What To Consider Before Finishing Your Basement
In the past eight years, we have seen an increase in the number of homes with finished basements. Given the benefits of finishing one’s basement—more livable space, a significantly increased resale value, etc. — it’s no wonder.
However, as worthwhile a project as it is, refinishing a basement is far from a simple job. The more ambitious your basement design ideas, the more challenging the project. Knowing what to consider before finishing your basement can help you manage the challenges.
Is Your Basement Ready To Be Finished?
Before you start planning how you want your final product to look, you must decide whether finishing your basement is even viable. Many regions have building codes surrounding finished basements. And even if you live in a region without as many codes, there are factors that could make your basement unsafe.
The last thing you want is to build your livable space in an area where there is structural damage. Structural damage can occur in several places in the basement, such as the walls, the foundations, and the floor joists.
When you are inspecting for damage, keep on the lookout for cracks, signs of boring insects, or places where joists may be sagging. If you suspect an area has damage, don’t be afraid to contact a professional inspector to be sure.
Leaks and flooding are common problems in basements that can lead to greater problems later on. Take a few weeks to monitor the moisture in your basement, especially after rainy weather. Look for condensation, puddles, or white, powdery deposits accumulating on the walls.
If you notice a moisture problem, you will want to take steps to correct it, such as:
- Seal up areas where warm air can enter the basement, causing condensation.
- Repair wall cracks.
- Reroute outside drains away from the house.
- Plant a rain garden around the house.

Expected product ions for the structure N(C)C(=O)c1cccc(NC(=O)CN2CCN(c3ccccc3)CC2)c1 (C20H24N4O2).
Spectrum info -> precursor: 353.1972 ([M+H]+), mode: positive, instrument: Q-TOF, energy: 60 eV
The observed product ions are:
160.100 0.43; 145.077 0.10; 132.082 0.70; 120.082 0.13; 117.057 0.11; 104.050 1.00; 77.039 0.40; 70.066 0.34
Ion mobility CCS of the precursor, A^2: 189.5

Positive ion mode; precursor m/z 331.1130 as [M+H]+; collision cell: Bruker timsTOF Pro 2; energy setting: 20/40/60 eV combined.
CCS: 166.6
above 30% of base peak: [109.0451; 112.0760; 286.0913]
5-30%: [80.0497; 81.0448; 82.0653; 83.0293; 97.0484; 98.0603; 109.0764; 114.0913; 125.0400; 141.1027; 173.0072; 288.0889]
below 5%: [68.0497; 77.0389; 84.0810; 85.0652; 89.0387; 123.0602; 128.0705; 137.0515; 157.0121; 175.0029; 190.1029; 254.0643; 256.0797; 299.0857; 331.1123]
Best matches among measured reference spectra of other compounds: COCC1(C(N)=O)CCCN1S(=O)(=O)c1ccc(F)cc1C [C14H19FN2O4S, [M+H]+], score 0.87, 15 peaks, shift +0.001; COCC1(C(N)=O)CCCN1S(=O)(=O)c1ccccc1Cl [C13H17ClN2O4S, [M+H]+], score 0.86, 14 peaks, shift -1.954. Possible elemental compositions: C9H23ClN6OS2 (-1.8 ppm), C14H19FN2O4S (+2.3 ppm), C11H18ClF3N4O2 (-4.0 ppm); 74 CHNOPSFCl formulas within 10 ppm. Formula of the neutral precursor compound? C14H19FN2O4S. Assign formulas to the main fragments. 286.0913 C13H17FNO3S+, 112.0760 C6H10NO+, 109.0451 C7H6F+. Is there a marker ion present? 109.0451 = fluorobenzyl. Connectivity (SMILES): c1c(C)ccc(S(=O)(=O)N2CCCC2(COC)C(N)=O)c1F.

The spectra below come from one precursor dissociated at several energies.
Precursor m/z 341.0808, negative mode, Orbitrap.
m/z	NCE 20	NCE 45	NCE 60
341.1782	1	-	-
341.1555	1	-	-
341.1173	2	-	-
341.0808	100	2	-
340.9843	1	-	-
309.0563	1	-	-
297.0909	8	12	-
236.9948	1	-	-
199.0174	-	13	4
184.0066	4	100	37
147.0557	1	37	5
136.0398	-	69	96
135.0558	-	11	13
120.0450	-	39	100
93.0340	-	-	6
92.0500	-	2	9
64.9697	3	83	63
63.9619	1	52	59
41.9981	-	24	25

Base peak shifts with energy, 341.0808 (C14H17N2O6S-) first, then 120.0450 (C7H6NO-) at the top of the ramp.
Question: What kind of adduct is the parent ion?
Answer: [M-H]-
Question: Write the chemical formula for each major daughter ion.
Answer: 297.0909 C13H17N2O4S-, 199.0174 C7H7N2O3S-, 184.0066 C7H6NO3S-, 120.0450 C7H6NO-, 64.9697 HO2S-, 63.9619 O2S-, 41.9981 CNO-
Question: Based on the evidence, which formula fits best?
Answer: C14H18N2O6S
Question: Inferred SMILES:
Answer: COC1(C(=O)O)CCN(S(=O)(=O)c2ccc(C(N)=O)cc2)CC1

- Install systems that monitor moisture.
- Add a dehumidifier.
- Check your sump pump.
Ultimately, adding insulation will also help seal the basement from moisture. However, you don’t want your insulation to become oversaturated by leaks.
Because basements are prone to moisture and tend to be dimly lit when unfinished, they are also more prone to developing mold. A small amount of mold is not necessarily dangerous on its own. However, you will not want to build or paint over large amounts of mold.
If you have a small amount of mold, you should be able to remediate on your own. But if there are larger amounts, you should consider calling a mold removal expert.
One common item on basement building codes is an egress window that can be opened. This allows an alternate escape route in case of fire. If you do not have one, you may need to have one installed before finishing the basement. If you do have one, you should double-check its condition to ensure it’s operable.
Chances are, if you are considering finishing the basement, your basement is reasonably accessible already. Still, for the sake of safety, it’s good to take the time to examine your staircase. If it’s overly slick, steep, or rickety, that will need to be addressed in the finishing process.